Commercial Vegetable Production With Plastic Mulches
George W. Dickerson, Extension Horticulture Specialist
College of Agriculture, Consumer and Environmental Sciences New Mexico State University. (Print Friendly PDF)
In New Mexico, growing vegetables commercially, whether for vegetable sheds or farmers’ markets, requires intensive management and marketing skills. Success involves properly managing scarce water supplies, controlling weeds and other pests and supplying a high-quality product when the price is high. High prices generally are associated with limited supply and high demand.
Mulching is an agricultural cropping technique that involves placing organic or synthetic materials on the soil around plants to provide a more favorable environment for growth and production. Organic mulches traditionally are used in backyard gardens and smaller truck gardening operations, since materials may be limited and application techniques are labor intensive. Organic mulches provide many of the benefits of most synthetic mulches, except soil warming and perennial weed control. Unlike synthetic mulches, however, organic mulches like hay, straw, grass clippings, and compost tend to return nutrients to the soil through decomposition.
Inorganic plastic mulches have been used by commercial growers since the early 1960s, with black and clear plastics being the most popular. Tomatoes, peppers, eggplants, vine crops and okra generally respond well to these plastics. Plastic mulches normally are used in conjunction with drip irrigation to maintain optimum soil moisture and for improved stand establishment.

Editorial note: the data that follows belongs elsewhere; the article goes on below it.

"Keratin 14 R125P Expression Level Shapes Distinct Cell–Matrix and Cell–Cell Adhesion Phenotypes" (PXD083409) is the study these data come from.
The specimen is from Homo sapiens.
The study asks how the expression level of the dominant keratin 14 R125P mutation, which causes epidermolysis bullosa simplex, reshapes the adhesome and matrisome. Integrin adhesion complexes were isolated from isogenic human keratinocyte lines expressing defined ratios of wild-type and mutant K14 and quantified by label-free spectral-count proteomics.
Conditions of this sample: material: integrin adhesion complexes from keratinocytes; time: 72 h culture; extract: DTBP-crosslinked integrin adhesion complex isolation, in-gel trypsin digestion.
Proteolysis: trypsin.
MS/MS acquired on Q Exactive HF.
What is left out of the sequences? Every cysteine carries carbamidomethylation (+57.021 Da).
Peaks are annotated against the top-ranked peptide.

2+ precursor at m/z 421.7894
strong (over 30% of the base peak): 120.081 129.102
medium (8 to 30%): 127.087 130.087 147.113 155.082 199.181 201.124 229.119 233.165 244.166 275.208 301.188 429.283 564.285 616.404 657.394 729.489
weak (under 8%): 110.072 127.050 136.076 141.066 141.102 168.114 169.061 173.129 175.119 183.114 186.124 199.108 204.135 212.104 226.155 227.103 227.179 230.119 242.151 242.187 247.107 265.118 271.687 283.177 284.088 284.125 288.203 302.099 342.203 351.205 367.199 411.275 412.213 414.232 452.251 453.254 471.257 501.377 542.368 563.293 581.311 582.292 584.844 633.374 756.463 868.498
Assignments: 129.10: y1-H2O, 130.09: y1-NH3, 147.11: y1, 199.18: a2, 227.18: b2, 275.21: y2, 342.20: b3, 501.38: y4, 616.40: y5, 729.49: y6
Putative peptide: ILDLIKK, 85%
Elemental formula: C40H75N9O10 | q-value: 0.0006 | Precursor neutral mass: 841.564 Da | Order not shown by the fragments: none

Advantages of Plastic Mulch (Lamont, 1991)
- Earliness and greater yields. Earlier plant growth and earlier crop production are two of the primary benefits of using black and clear plastic mulches. Earlier crop production generally results in higher market prices and higher yields. Black plastic mulch can accelerate crop production as much as one to two weeks. Clear plastic mulch has been shown to increase earliness as much as three weeks in northern climates. Weed growth, however, can be a major problem under clear plastic unless appropriate herbicides or fumigants are used. Selecting the crop type (vine crops like pumpkins, squash, melons) also is important in warmer areas of the state for good ground cover or shading in the summer to prevent excessive heat build up under the plastic.
- Reduced evaporation. Plastic mulches help reduce evaporation of moisture from the soil. Irrigation frequency and amounts generally can be reduced, although additional water may be needed to support earlier and greater crop production. A more uniform soil moisture also will result in less plant stress.
- Weed control. Since black plastic mulch prevents light from reaching the soil, growth of annual and most perennial weeds can be prevented. Thin black plastic mulch will not, however, control nutsedge.
- Improved quality. Plastic mulches help prevent fruit crops from touching the soil. This reduces the incidence of fruit rots and keeps fruit cleaner.
- Reduced soil compaction and root pruning. Better weed control results in less cultivation and less root pruning. Undisturbed beds also remain more friable with less compaction. Weeds between beds can be controlled with directed herbicides or by mechanical means.